TCDSU and JCR concerned by “claims of harshness” in Halls disciplinary hearings

TCDSU and JCR are asking students who are struggling with Covid-19 restrictions in Halls to reach out for support if they need it

The Junior Common Room (JCR) and Trinity College Dublin’s Students’ Union (TCDSU) have said they are concerned about “claims of harshness” in the implementation of Covid-19 restrictions in student accommodation.

The two groups have released joint communication to Trinity Hall (Halls) residents regarding recent concerns raised about fines that have been issued to residents.

Students living in Halls have been given fines and, in at least one case, evicted for breaching Covid-19 restrictions, which the union and JCR have said are by-products of “disincentive breaches of public health guidelines”.

In their statement, TCDSU and JCR recognised the “immense challenges this year poses for residents in College Accommodation”.

However, the union and JCR emphasised that students “have a responsibility to adhere to public health guidelines” which have “curtailed many of the activities that make Trinity Hall so vibrant”. 

Last week, students shared their concerns about conditions Halls residents have been experiencing to Trinity College Dublin’s Renters Union (TCDRU). Some students said they feel “terrorized” by the strict measures taken by Halls in response to Covid-19 social distancing requirements. 

TCDSU and the JCR said in a communication to residents: “We all must take personal responsibility to ensure that our actions and attitudes do not  pose a threat to the Halls Community. We also recognise that the restrictions themselves are having an  adverse effect on student wellbeing across the board.”

The communication continued that “unfortunately, the imposition of fines and possible evictions” are a result of breaches to the public health advice.

The communication said: “We urge anyone who has been threatened with eviction to reach out to the SU and the JCR.”

“We are concerned about the claims of harshness in disciplinary hearings and we are actively following up  with the Warden’s team and the Junior Dean to ensure that all student cases are handled fairly.”

The groups said that College, the JCR Committee and the Trinity Hall Warden Team have made “active efforts to communicate the rules and regulations for Halls and a clear list of all offences and penalties has been circulated by the Warden on numerous occasions”.

The Trinity Hall staff is made up on the warden, several assistant wardens, accommodation staff, RSAs and Noonan Security staff.

In a statement to Trinity News, the JCR and TCDSU described that they would like to remind students that they can “end their lease for Trinity Accommodation without incurring any fine or notice period charges”. 

“We would encourage you to make the decision that best suits your circumstances,” continued the statement. 

The JCR is hosting a virtual town hall meeting on Thursday, February 4 for students to express any concerns, and they have encouraged students who are “experiencing any issues” to attend.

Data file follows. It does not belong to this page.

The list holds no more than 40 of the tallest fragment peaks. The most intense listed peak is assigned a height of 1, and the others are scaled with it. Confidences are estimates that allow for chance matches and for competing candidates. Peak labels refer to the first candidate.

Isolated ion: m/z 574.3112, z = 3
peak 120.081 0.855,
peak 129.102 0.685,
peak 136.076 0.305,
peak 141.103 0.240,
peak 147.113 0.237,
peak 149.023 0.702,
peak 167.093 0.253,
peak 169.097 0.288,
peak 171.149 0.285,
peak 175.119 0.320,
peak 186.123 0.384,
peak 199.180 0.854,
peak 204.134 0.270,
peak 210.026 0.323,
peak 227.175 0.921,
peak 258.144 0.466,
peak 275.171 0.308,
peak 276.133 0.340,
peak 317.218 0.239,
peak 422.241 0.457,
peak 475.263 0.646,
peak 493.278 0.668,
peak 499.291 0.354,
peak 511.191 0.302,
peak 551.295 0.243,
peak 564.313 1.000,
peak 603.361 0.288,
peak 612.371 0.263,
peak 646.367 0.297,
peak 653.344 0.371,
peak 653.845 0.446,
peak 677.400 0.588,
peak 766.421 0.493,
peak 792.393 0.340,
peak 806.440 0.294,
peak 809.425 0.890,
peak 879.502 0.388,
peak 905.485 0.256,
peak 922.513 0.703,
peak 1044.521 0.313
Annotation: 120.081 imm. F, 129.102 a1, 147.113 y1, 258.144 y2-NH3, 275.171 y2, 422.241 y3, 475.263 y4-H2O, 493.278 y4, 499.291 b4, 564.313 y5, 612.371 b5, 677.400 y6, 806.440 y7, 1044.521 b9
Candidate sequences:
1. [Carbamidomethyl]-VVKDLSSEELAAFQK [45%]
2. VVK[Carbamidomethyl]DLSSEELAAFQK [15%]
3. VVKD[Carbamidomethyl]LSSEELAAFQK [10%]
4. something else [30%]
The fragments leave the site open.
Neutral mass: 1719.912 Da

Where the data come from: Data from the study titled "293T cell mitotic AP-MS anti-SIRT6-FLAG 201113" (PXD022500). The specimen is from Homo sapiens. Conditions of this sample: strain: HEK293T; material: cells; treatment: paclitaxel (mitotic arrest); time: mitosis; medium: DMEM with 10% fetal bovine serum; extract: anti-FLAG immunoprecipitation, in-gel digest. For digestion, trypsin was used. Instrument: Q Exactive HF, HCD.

The statement concluded with a message to students that “together, we can work to keep everyone safe this Hilary term”.  

Last week, students shared their concerns about conditions Halls residents have been experiencing to Trinity College Dublin’s Renters Union (TCDRU). Some students said they felt upset or disappointed by strict disciplinary measures taken by Halls in response to Covid-19 social distancing requirements. 

One student said that they were given a €100 fine and asked to write “an essay about the importance of rules”. It has also been alleged that international students have been threatened with being “sent back” to their home countries. 

Speaking to Trinity News, a spokesperson for College said that Trinity has “been able to keep Trinity Hall continuously open as a student residence even in the context of a global pandemic because we know that for some students, it is home”.

“We are proud of the fact, especially when surveying outbreaks at other halls of residence around the world, that we have so far managed to avoid a Covid-19 outbreak at Trinity Hall,” the spokesperson said.

“This success is in large part due to the students who continue to make significant sacrifices to stick to their apartment bubbles and do the hard work of social distancing, wearing masks, and washing their hands,” they said.

“The Covid-19 environment, and the Government’s Level 5 restrictions have meant Trinity Hall residents have had – since Semester 1 – to follow stricter rules of conduct than normal to keep themselves and the community safe.” 

“We are now in a situation of even greater transmission risk regarding Covid-19 than we were last yearThere have been more than 1,000 deaths from Covid-19 and 100,000 cases in January, more than for the whole of 2020. Lives are at stake. We need to ensure that everyone showsrespect for Level 5 rules and Hall rules, which we will continue to apply as fairly and consistently as possible.” 

This article was updated on 2 February 2021 to include a statement from College.

This article was updated on  February 2021 to define the staffing structure of Trinity Hall.

Shannon Connolly

Shannon Connolly is the Editor-in-Chief of the 69th volume Trinity News, and a Senior Sophister student of English Literature and Philosophy. She previously served as Deputy Editor, News Editor and Assistant News Editor.